The NHS in South Tyneside and Sunderland is asking patients and members of the public to feedback about their recent experiences of using hospital services as early work begins on ‘phase two’ of the Path to Excellence programme.

Over 4,000 local people are being encouraged to complete a survey about their experiences across a range of emergency and planned healthcare services which are provided at South Tyneside District Hospital and Sunderland Royal Hospital.

Any patients who have used emergency care services in South Tyneside or Sunderland over the past two years, or who have attended either hospital for planned surgery or outpatient care, will receive a survey in the post.

The NHS is also welcoming responses from members of the public who have experiences of using services in the past two years with online versions of the patient experience surveys now available via The Path to Excellence website:

The patient experience surveys mark the start of wider patient and public engagement activity which is being planned to take place over the next 12 months by local NHS organisations.  

Over the past six months, NHS doctors, nurses and support staff from both hospital Trusts have already been coming together to begin early discussions around ‘phase two’ of the Path to Excellence programme which will look at a number of hospital services covering both emergency and planned care.  

Work so far has focussed on understanding the current and likely future challenges, the gaps in quality of care which currently exist against important clinical standards and the issues facing the long-term sustainability of services, in particular linked to gaps in the workforce and the financial impact of this.

Over 700 staff across both Trusts have already given their feedback on the issues and challenges being faced in their particular areas of work, as well as putting forward ideas for quality improvement.  A second round of staff engagement events will take place over the summer bringing together hundreds of hospital staff from both Trusts to suggest and consider ways for improving service quality and safety.

NHS leaders are planning to share the feedback gained so far from staff and patients as part of a draft ‘case for change’ for ‘phase two’ of the Path to Excellence programme.  This will be formally launched in the summer and will outline the shared ambitions of the local NHS to improve hospital services even further for the future.

Melanie Johnson, Director of Nursing and Patient Experience across both South Tyneside and City Hospitals Sunderland NHS Foundation Trusts said:

“Both the patient surveys and staff events are very important aspects of gathering information, insight and data in order to help us identify the issues facing us and to develop different ideas to bring about quality improvements in patient care. Later in the summer and into the autumn we will share this thinking with wider stakeholders and the public as we develop the case for change for phase two.

“We know that staff across both hospitals are working incredibly hard to deliver outstanding patient care but we also know that we face a number of pressures and challenges which mean there are gaps in the quality of our services which we want to improve.  By working together as wider clinical and nursing teams, our aim is to try and resolve some of these challenges and build stronger hospital services in both South Tyneside and Sunderland which are fit for the future.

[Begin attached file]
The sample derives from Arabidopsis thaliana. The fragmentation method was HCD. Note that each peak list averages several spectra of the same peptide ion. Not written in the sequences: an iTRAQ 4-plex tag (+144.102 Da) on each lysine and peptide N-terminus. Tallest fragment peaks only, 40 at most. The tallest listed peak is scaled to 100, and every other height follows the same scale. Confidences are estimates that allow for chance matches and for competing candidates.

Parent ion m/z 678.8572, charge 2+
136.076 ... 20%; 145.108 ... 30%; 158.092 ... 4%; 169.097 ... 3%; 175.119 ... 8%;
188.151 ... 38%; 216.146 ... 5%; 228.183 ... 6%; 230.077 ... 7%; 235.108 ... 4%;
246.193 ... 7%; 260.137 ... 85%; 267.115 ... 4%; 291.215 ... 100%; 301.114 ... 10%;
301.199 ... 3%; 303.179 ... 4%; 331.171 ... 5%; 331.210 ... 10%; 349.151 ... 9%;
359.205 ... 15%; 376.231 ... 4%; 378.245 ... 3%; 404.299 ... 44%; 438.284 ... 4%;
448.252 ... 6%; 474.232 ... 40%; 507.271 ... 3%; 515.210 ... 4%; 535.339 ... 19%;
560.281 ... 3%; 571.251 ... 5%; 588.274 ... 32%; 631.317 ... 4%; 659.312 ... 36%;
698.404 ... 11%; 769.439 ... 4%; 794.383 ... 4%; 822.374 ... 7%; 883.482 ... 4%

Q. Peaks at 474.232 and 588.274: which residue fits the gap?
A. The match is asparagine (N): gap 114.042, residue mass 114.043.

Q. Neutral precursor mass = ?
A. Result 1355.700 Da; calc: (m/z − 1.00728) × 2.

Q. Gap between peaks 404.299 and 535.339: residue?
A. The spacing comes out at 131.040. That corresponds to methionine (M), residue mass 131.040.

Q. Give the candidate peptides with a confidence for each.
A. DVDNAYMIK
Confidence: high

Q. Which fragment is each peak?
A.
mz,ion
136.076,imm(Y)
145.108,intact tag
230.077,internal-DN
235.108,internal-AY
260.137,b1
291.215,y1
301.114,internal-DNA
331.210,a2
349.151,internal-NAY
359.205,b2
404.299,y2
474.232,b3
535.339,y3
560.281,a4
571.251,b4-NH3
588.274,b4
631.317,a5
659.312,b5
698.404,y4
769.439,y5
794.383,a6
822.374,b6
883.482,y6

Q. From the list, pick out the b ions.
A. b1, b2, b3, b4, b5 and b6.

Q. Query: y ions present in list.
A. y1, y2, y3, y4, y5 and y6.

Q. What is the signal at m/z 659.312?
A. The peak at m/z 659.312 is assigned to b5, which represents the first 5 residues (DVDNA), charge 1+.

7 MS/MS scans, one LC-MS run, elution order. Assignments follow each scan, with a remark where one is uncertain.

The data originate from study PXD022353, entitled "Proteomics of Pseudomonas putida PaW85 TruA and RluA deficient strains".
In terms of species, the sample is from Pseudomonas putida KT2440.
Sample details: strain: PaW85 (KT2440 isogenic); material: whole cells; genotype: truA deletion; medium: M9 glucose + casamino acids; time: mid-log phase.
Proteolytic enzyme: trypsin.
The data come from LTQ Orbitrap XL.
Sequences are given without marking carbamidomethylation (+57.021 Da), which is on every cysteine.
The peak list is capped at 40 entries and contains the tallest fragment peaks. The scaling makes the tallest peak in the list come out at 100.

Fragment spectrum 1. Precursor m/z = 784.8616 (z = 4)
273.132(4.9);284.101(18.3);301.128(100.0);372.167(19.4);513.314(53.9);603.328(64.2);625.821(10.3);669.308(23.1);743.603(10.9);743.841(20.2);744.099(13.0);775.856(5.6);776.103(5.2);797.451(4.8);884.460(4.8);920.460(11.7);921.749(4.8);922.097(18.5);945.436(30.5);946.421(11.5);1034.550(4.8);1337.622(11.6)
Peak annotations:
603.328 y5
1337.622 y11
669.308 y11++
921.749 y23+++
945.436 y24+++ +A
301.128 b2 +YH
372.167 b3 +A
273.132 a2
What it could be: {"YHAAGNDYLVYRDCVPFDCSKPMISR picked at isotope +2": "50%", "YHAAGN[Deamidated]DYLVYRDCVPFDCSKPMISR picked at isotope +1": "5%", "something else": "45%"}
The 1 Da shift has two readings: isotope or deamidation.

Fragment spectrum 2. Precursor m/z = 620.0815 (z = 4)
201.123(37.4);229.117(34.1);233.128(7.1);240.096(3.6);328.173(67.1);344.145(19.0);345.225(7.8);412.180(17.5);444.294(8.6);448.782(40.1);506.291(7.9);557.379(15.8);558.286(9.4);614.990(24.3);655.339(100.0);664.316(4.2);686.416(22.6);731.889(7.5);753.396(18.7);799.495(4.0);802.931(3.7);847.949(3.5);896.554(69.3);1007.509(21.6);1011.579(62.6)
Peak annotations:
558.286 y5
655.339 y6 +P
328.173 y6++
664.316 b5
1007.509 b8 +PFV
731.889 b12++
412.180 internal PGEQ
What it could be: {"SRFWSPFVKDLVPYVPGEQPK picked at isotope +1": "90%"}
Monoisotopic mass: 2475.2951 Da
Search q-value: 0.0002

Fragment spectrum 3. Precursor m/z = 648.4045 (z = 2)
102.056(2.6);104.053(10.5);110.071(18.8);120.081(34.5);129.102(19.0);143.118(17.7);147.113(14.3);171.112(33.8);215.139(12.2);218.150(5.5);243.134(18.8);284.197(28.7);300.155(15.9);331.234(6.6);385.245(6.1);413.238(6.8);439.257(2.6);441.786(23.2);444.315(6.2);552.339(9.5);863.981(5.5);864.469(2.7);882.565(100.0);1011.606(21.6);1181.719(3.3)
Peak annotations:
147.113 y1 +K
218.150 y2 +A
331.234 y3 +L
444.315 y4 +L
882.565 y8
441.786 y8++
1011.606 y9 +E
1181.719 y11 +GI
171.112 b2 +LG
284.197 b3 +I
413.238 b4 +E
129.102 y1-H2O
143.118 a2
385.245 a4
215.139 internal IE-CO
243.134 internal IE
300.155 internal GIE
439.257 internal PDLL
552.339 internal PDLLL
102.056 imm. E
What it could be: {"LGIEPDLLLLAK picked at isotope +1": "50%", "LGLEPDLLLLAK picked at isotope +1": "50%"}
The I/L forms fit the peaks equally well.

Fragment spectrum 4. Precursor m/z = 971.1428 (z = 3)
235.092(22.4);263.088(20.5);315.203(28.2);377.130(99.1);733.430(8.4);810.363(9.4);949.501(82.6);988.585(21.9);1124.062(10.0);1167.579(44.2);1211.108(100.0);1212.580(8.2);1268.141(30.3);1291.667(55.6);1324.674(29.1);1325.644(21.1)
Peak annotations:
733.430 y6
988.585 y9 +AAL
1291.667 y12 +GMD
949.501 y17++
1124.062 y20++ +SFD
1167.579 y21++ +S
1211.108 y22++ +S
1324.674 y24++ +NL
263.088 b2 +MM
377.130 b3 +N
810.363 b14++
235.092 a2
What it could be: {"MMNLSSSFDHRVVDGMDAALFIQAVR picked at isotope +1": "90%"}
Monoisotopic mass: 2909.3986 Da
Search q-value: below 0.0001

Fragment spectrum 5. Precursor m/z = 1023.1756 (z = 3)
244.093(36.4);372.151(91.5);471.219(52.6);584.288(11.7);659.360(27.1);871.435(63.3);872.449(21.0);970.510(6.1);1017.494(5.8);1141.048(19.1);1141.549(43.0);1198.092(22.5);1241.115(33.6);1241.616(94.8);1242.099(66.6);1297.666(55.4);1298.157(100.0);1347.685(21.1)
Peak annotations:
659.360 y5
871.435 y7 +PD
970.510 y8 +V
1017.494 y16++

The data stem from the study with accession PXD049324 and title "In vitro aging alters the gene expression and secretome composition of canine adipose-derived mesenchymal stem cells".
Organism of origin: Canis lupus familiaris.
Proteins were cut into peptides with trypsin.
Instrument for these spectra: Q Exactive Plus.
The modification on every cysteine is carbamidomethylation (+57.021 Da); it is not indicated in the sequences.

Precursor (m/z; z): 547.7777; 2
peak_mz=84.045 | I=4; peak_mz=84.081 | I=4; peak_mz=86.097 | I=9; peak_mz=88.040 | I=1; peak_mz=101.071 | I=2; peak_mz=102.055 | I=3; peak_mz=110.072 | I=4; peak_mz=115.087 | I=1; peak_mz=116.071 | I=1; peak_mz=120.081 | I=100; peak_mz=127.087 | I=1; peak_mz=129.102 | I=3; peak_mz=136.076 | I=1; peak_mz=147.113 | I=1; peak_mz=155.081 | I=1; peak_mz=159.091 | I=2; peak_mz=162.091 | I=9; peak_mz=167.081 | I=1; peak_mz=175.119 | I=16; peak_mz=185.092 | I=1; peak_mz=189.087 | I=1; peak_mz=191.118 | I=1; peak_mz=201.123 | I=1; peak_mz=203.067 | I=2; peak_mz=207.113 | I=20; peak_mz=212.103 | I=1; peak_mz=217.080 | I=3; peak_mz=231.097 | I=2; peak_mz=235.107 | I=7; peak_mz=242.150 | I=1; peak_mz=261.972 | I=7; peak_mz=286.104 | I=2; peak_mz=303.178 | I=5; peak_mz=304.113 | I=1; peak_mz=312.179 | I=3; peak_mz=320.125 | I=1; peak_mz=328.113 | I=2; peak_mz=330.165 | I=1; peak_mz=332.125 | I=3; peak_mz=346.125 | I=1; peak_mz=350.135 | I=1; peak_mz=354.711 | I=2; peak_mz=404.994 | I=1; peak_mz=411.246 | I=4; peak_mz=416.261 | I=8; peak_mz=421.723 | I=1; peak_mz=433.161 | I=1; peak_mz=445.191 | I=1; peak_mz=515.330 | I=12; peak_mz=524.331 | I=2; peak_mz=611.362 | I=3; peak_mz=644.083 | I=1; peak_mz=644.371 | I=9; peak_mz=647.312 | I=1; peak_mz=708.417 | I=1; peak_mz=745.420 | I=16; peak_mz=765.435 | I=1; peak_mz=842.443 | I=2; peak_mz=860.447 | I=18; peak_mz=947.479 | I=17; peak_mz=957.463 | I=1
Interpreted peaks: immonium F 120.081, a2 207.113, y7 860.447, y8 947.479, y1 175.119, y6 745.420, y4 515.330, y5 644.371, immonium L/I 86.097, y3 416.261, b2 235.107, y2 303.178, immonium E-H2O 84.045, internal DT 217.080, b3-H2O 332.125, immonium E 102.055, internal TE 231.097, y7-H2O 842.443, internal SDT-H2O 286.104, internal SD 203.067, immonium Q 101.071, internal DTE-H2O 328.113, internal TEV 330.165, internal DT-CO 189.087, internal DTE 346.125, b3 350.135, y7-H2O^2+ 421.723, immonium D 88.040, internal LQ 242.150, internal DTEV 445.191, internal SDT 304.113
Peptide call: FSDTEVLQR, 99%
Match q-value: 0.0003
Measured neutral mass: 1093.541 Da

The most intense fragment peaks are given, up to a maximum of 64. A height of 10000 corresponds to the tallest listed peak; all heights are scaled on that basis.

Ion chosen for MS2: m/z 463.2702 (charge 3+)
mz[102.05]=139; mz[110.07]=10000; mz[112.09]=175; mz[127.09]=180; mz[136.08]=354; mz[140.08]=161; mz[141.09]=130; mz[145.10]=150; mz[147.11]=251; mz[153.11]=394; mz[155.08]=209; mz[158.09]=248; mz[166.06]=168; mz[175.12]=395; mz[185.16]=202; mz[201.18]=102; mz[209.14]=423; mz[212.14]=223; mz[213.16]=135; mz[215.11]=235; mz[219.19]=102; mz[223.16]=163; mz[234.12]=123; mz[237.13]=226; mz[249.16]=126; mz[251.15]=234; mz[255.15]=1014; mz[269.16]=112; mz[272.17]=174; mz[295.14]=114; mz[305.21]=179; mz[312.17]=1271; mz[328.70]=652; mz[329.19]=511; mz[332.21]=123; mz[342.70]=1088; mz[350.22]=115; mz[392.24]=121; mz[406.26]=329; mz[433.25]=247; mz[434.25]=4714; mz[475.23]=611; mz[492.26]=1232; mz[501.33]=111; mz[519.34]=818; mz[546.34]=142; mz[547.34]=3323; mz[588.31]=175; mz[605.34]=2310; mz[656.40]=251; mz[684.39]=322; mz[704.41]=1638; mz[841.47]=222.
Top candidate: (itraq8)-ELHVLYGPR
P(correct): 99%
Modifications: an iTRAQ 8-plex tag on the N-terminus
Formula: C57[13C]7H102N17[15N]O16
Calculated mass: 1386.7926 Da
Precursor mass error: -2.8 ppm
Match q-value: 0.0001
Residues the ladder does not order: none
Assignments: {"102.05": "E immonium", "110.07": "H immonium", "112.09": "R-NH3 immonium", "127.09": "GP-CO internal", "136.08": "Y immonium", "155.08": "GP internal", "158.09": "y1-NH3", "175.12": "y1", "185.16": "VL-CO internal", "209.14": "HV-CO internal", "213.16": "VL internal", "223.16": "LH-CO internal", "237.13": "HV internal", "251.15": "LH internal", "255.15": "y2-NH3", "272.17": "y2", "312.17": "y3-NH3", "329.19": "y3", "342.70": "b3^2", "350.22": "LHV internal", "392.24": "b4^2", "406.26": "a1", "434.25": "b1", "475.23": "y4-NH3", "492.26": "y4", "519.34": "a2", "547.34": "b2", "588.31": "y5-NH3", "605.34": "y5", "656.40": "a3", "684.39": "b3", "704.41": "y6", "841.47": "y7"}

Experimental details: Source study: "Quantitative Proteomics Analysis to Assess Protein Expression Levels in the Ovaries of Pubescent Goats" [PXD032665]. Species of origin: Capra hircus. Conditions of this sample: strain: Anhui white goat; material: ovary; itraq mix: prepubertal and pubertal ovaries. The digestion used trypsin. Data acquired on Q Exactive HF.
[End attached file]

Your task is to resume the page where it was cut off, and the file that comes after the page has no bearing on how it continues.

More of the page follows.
“We look forward to sharing our aspirations with all stakeholders in the coming months and I would encourage people who have received a survey in the post or who have recent experience with us to feedback their views.”

This early work on phase two of the Path to Excellence programme is taking place as NHS leaders await the outcome of a referral to the Secretary of State for Health from the South Tyneside and Sunderland Joint Health Overview and Scrutiny Committee on the decisions made by local CCGs for ‘phase one’.

The services reviewed under ‘phase one’ included stroke care; maternity and women’s healthcare; and urgent and emergency paediatric services – all of which remain vulnerable due to significant staffing pressures.

NHS leaders are encouraged that the Secretary of State for Health has already sought initial advice from the independent reconfiguration panel which is expected to report in the coming weeks – a process which can sometimes take months.

Matt Brown, director of operations for NHS South Tyneside CCG said:

“I’m pleased to say that the local NHS has provided a significant amount of information to the independent reconfiguration panel this week, and we are hopeful of an early response and resolution to the referral as we know that staff in these services would like an end to the uncertainty all round.”

Matt continued: “We’ve been clear from the start that these changes have been about taking steps to protect services that are vulnerable because of a severe shortage of skilled medical and nursing staff and the decisions made by both CCGs were based on clear clinical evidence.

“In support of our public consultation process we have now been awarded a certificate of ‘Best Practice’ from the independent Consultation Institute, which provides further assurance to patients and the public that our consultation process was open and transparent.

“We will continue to openly engage with staff, patients, stakeholders and elected members over the coming months as we work together to develop plans to ensure the best possible improvements to local hospital services that will benefit our patients for many years to come.”